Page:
The idea was just to trickle them out. Part marketing scheme, partly something different to do; I have no idea if EPs are dead but I think they [relegate] themselves to vinyl and a 7-inch or maybe a 12-inch played at 45 rpm. That was really the birth of the EP; it doesn't make sense when it's just dropping out of a cloud now.

It was like the old Peel Sessions. You'd buy Joy Division or The Fall on vinyl and in four songs and maybe 15 minutes-boom!
Yeah, totally. And I think the EP, too, lets us say, "We're gonna go kind of old school on you." That artwork, too, [on the EPs] on those records is good enough to really lend itself to a vinyl format.

Some negative reviews I read of Indie Cindy say it sounds too different from earlier work; then positive reviews of Head Carrier say something like "a strong return to form." It's like a trap; you're allowed to change only so much. Is the music press' response to the releases arbitrary?
When we released the first album after the reunion [Indie Cindy], I'd bet the critics already had their reviews halfway written; they'd just fill in the blanks. That's how I feel, anyway. Have I done that to other artists? Guilty. Critics are no different and we knew that. Our job is to create and not give a shit.

Pixies are so iconic; do you feel like fans and critics have put an unrealistic expectation on the band, so you're prisoners of their personal nostalgia?
Well, luckily, this still all comes naturally to us. It's almost embarrassing when people ask, "How do you do that?" I don't know. Who knows? Am I walking funny to you? It's just natural; we're just walking around.

Head Carrier and Indie Cindy were both released by the Belgian label, PIAS Recordings. You surely continue to enjoy popularity here, but from the band's inception, there was strong overseas support. Those two recent albums hit the charts throughout Europe, Australia and New Zealand. Why do you think you've always had such a warm, if not fanatical, overseas following?
Well, there are probably a couple factors involved in that. One would be our former label, 4AD, which is London-based, so we did a lot of press there. We probably did more shows in Europe than in the States. We preferred it because it was new to us; we're very adventurous. And the other one is we got vetted by one of the heralded DJs of the UK-John Peel. And we did at least two Peel Sessions and I heard he came to one of our shows. So I think the combination of all of that was pretty cool, you know?

Unlike many guitar soloists, your style leans more toward accompaniment than shredding. The solo on "Here Comes Your Man" is more akin to George Harrison on an early Beatles cut than a flurry of scales and modes. Were you already playing with that kind of restraint even before the Pixies?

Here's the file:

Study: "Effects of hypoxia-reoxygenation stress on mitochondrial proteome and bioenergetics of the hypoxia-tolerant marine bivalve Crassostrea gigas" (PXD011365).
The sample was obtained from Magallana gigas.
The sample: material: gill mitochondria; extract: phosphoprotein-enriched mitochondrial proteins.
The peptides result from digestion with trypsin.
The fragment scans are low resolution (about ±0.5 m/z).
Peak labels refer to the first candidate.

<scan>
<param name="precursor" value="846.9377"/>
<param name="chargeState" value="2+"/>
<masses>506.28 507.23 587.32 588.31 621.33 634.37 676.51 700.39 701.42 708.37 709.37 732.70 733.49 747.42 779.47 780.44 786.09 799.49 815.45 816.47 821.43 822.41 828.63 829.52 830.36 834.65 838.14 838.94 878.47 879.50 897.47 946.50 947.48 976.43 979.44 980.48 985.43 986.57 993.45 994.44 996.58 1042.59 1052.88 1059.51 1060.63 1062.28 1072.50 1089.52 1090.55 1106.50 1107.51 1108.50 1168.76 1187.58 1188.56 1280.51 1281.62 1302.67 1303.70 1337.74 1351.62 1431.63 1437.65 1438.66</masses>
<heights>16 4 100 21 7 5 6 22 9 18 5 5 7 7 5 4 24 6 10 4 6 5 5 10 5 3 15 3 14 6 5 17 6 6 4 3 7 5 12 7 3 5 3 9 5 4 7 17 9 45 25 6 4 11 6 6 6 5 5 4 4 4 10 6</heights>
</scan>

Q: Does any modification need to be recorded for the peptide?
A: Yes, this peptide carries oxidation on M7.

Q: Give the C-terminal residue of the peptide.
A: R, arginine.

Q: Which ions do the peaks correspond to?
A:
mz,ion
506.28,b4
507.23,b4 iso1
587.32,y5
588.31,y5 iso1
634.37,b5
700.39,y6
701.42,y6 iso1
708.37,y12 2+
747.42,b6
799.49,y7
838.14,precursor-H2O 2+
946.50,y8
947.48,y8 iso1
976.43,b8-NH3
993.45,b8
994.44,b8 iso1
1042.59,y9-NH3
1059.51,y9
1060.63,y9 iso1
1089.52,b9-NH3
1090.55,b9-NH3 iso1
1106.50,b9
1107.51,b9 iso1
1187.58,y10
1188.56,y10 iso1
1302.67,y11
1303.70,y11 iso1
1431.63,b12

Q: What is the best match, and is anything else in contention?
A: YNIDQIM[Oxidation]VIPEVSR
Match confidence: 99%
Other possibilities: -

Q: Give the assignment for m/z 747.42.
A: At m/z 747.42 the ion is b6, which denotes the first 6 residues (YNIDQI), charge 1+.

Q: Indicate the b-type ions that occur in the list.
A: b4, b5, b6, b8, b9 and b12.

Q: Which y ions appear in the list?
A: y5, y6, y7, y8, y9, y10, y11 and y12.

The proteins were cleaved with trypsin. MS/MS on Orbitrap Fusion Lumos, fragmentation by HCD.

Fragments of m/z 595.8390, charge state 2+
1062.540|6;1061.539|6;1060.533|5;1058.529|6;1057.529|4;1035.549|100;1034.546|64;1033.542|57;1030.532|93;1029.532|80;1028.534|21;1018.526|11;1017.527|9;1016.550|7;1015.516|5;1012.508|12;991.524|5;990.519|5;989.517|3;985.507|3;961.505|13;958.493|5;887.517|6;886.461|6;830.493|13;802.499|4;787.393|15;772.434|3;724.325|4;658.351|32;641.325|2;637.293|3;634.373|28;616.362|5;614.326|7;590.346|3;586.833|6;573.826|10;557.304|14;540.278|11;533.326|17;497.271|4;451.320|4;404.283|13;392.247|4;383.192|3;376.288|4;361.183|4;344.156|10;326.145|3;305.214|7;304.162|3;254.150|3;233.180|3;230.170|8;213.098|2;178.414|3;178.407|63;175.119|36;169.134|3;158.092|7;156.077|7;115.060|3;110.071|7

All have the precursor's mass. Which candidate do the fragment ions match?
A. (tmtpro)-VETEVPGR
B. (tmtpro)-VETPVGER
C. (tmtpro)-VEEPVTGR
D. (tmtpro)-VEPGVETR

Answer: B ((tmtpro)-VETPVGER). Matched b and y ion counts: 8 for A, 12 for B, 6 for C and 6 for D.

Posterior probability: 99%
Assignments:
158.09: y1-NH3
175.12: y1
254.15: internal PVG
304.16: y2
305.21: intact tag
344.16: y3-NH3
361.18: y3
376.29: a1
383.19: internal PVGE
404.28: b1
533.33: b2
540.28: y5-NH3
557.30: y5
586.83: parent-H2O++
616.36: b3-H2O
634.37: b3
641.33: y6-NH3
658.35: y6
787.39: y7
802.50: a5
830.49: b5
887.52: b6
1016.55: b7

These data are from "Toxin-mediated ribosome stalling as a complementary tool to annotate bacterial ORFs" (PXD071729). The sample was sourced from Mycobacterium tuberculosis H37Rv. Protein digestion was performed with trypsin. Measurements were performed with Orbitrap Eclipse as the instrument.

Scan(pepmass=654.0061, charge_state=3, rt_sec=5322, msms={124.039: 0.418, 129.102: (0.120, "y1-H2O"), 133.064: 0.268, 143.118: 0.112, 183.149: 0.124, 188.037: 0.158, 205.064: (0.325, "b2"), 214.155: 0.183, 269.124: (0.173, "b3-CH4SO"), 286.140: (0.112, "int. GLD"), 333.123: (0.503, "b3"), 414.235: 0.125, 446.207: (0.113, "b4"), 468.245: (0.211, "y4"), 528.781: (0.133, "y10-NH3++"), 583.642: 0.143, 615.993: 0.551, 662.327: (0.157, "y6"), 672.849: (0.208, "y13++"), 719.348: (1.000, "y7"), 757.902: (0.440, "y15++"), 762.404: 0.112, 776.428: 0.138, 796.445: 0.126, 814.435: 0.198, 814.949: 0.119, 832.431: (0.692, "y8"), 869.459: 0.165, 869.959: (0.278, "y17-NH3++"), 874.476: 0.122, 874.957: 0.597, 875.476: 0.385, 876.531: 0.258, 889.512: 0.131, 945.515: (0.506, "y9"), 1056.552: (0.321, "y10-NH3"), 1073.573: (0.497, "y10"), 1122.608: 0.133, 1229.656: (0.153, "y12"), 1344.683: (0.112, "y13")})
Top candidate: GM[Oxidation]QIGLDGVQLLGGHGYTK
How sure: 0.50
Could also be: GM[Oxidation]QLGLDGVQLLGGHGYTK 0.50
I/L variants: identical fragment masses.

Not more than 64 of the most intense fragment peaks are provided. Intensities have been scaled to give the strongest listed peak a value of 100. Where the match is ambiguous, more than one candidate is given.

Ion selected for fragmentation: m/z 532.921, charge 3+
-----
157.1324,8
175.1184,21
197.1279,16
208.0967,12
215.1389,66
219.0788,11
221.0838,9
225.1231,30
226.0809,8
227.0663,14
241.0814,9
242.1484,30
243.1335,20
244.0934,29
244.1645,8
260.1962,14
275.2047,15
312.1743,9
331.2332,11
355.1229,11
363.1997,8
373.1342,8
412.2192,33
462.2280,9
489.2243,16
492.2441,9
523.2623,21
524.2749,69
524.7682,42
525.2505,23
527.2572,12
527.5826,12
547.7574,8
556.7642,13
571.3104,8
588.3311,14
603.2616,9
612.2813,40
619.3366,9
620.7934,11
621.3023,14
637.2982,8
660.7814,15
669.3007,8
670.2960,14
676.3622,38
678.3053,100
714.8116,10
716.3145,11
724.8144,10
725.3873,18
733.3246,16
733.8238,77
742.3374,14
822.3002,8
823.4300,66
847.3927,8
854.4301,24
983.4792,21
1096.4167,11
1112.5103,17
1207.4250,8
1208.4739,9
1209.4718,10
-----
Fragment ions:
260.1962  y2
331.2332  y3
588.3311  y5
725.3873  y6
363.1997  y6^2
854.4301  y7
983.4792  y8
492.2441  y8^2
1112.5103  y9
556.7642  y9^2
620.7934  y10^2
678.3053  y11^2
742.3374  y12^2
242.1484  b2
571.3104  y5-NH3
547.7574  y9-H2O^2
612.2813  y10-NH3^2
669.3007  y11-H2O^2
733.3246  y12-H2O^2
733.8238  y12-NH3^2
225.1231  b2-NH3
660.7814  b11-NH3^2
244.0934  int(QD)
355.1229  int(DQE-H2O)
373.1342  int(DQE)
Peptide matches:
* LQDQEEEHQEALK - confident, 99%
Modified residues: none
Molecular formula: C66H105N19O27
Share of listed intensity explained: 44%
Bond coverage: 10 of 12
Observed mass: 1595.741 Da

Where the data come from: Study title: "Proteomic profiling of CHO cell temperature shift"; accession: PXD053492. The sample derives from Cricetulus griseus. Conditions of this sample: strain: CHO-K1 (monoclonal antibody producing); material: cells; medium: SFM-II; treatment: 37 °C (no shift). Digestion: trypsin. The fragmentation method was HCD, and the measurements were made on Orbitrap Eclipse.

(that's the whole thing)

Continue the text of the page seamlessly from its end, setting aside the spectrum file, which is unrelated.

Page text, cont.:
Yeah, definitely. I feel like that style is more memorable. I wasn't into watching people doing data entry on guitar. [Laughs.] "Look how many words I can do!" Slow down, I can't read the fucking words! The Beatles were a big influence, when every note counted. In the '80s, people were just counting the notes. There was too much shredding going on and I couldn't do it! I just worked with what I knew and what I was capable of doing.

Your approach to the guitar ties into Pixies' well-documented "soft/loud" dynamic. There's a certain economy of sound, which I think is hard for a lot of rock bands to pull off .
Yep. We're more prone to "take away" than add to the process. It's more of our language: "Do we need that? No, we don't need that." And if we add something, it's gotta count, you know? More or less, we're trying to get to the bare bones of things.

Pixies are the sole headliner for The Florida Theatre show. Did you opt to play there because The Allman Brothers Band began here-or was there an open date to fill in?
The Allman Brothers began there? Nice. [Laughs.] Most likely because we needed to flesh out the tour; the nostalgia comes after!

Speaking of nostalgia, I'm obliged to ask this since it's such a big part of local underground rock history: In 1991, Pixies played here at The Milk Bar; after a couple of songs, y'all left the stage. The show was over. There were lots of bummed-out, angry Pixies fans roaming the streets that night. The event has taken on a Seven Samurai proportion. Do you remember this? What really went on at that show?
Oh, my God! Of course I remember that show! Well, back then I don't think clubs had the kind of stage barriers that we have now and those were like planks of wood. We pretty much knew the barriers were going to break; it [would] have been the fourth or fifth barrier that had already broken on that particular tour. We looked and, much to our youthful bravado, we were, like, "All right-we bet this barrier will break in two songs." And I think that's what happened! Snap! We were right. And we'd warned them [the club] saying, "This isn't going to hold this up." It was sold out, the crowd surged, and it just snapped.